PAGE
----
Why is it enough to consider $ gamma $ actual value? I can not understand that. Presumably, we use the fact that $ gamma = Re ~ gamma + i Im ~ gamma $ and then use the linearity of the Riemann-Stieltjes integral. But that seems to require that $ Re ~ gamma $ and $ Im ~ gamma $ to be fluid functions, which in turn seems to require that the real and imaginary parts be differentiable, because it seems that we would need to use the chain rule somewhere. But I do not believe that the real and imaginary parts are differentiable; they do not seem to satisfy the equations of Cauchy-Riemann.

Again, these are just speculations on my part, because I do not quite understand the stage of reduction.

Difference between the integration of Riemann in the real space and the banach space

Do you know the difference about these ..

Simple representations of the Riemann function $ Xi $

The Riemann $ Xi $ function, defined as
$$
Xi (z) equiv – frac {1} {2} left (z ^ 2 + frac {1} {4} right) pi ^ { frac {1} {4} + i frac {z} {2}} Gamma left ( frac {1} {4} + i frac {z} {2} right) zeta left ( frac {1} {2} + iz right )
$$

has a number of beautiful properties. It's an entire function, unlike the $ Gamma $ and $ zeta $ the functions. His reflection formula $ Xi (-z) = Xi (z) $ is particularly easy to remember. The Riemann hypothesis for $ Xi (z) $ is also much simpler: all the zeros of $ Xi (z) $ are real.

On the other hand, this formula, in its definition, is very ugly and it is obvious that it is about all that the zeta function is shifted, rotated and scaled. Is there a better representation, possibly in the form of an integral function or other?

cv.complex variables – On the analytical properties of the Riemann zeta function

Note by $ zeta $ the zeta function of Riemann. For $ Re (s) = sigma> $ 0it is well known that

$$ sum_ {n leq x} n ^ {- s} = zeta (s) + frac {x ^ {1-s}} {1-s} + O (x ^ {- sigma}) . $$

But is there infinitely $ x $ such as

$$ Bigg | sum_ {n leq x} n ^ {- s} – zeta (s) – frac {x ^ {1-s}} {1-s} Bigg | gg x ^ {- sigma}? $$

Differential geometry – Riemann curvature and Levi-Civita connection on symmetric positive definite matrix collector

Let $ mathcal {S} $ to be the symmetric matrices and $ mathcal {P} $ to be positive defined matrices.
$ mathcal {S} $ naturally carries the structure of a vector space. Indoor product on $ mathcal {S} $ is given by $ langle A, B rangle = trace (A B) $ .
$ mathcal {P} $ is an open set in ( mathcal {S} $.

the map $$ log: mathcal {P} rightarrow mathcal {S} $$
is a diffeomorphism between two varieties. We can identify the tangent space in x $ T _ { text {x}} mathcal {P} $ with $ text {x} times mathcal {S} $.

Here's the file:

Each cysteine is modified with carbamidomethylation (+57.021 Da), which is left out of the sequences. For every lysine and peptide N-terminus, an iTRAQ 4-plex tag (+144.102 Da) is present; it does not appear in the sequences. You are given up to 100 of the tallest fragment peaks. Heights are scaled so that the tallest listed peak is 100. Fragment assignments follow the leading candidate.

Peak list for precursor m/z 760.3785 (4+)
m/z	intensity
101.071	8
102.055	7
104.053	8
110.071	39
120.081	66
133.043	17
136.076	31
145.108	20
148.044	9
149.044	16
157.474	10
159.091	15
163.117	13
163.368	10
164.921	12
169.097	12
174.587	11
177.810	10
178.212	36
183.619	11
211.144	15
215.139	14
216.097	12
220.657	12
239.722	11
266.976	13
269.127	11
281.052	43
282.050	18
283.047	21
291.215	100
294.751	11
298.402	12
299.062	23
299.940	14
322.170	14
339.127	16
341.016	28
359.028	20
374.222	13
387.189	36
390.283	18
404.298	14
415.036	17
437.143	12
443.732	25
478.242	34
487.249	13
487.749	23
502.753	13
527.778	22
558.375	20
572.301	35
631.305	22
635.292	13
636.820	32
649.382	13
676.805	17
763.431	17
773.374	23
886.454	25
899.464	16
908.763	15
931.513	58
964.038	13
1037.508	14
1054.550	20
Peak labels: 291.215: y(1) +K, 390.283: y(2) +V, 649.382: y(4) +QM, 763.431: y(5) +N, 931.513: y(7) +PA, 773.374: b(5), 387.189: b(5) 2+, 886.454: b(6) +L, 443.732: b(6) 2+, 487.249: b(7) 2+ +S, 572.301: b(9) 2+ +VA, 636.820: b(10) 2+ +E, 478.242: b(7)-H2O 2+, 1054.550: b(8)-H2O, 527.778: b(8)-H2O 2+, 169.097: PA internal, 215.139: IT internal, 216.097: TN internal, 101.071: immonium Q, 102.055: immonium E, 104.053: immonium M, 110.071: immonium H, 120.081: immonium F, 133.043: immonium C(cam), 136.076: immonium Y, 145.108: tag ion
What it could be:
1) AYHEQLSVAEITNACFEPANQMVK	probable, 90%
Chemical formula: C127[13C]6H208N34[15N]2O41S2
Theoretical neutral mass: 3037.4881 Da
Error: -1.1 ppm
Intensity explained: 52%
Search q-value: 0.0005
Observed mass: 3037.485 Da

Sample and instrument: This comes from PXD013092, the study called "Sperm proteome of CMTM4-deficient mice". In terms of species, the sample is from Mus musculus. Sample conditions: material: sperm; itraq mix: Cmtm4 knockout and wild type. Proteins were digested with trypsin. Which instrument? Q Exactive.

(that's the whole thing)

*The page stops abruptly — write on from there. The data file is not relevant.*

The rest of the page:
The metric induced on the Tangent space is given by $$ langle A, B rangle_ {x} = langle dlog (A) | _ {x}, dlog (B) | _ {x} rangle $$ ,or
$$
dlog: T_x mathcal {P} rightarrow T_x mathcal {S} $$

$$
An mapsto an X ^ {- 1}
$$

Explicitly write the inner product on $ mathcal {P} $ is given by
$$ langle A, B rangle_ {X} = text {trace} (A X ^ {- 1} B X ^ {- 1}) $$

Length $ L ( gamma) $ and energy $ E ( gamma) $ of a curve $ gamma: [0,1] rightarrow mathcal {P} $ is given by

$$
L ( gamma) = int_a ^ b | dfrac {d gamma} {dt} | _ { gamma (t)} dt $$

$$ E ( gamma) = frac {1} {2} int_a ^ b | dfrac {d gamma} {dt} | _ { gamma (t)} ^ 2 dt $$

Geodesics are curves that minimize energy on a collector. They allow us to introduce a distance between two points of a manifold. To calculate them we can simply use euler's lagler equations

$$ frac {d} {d}} frac {d} {d dot { gamma}} f (t, gamma (t), dot { gamma} (t)) = frac {d} {d gamma} f (t, gamma (t), point { gamma} (t)) $$

write explicitly we have

$$ frac {d} {dt} frac {d} {d dot { gamma}}
text {trace} ( dot { gamma} gamma ^ {- 1} dot { gamma} gamma ^ {- 1}) = frac {d} {d gamma}
text {trace} ( dot { gamma} gamma ^ {- 1} dot { gamma} gamma ^ {- 1}) $$

The left side of the equation reduces to

$$ frac {d} {d}} gamma ^ {- 1} dot { gamma} gamma ^ {- 1} $$

while the right side of the equation reduces to

$$ – gamma ^ {- 1} dot { gamma} gamma ^ {- 1} dot { gamma} gamma ^ {- 1} $$

By solving the differential equation, we obtain two different expressions for geodesics.
$$ gamma (t) = P exp (t P ^ {- 1} S) $$
Here, P is located on the variety and S is located on the tangent space. intuitively $ gamma $ is the curve that starts in P with the direction S.
$$ gamma_ {AB} (t) = A (A ^ {- 1} B) ^ t $$
Here, gamma is the geodesic between the points of variety A and B.

Now that the geodesics are defined, the distance on the spd manifold can be defined via the length of the geodesic curve connecting two points. After some calculations we come to
$$ d (X, Y) = | log (X ^ {- 1} Y) | $$

So, these are my calculations up to now. I am pretty new to differential geometry. My first question is: Do arguments usually make sense? I'm not really convinced that $ dlog = dX X ^ {- 1} $ or that the internal product on $ mathcal {S} $ is $ trace (AB) $. My ultimate goal is to read the christoffel symbols from the geodesic eq. and calculate the riem. curvature. But I'm not sure how to proceed or if calculations have up to now a meaning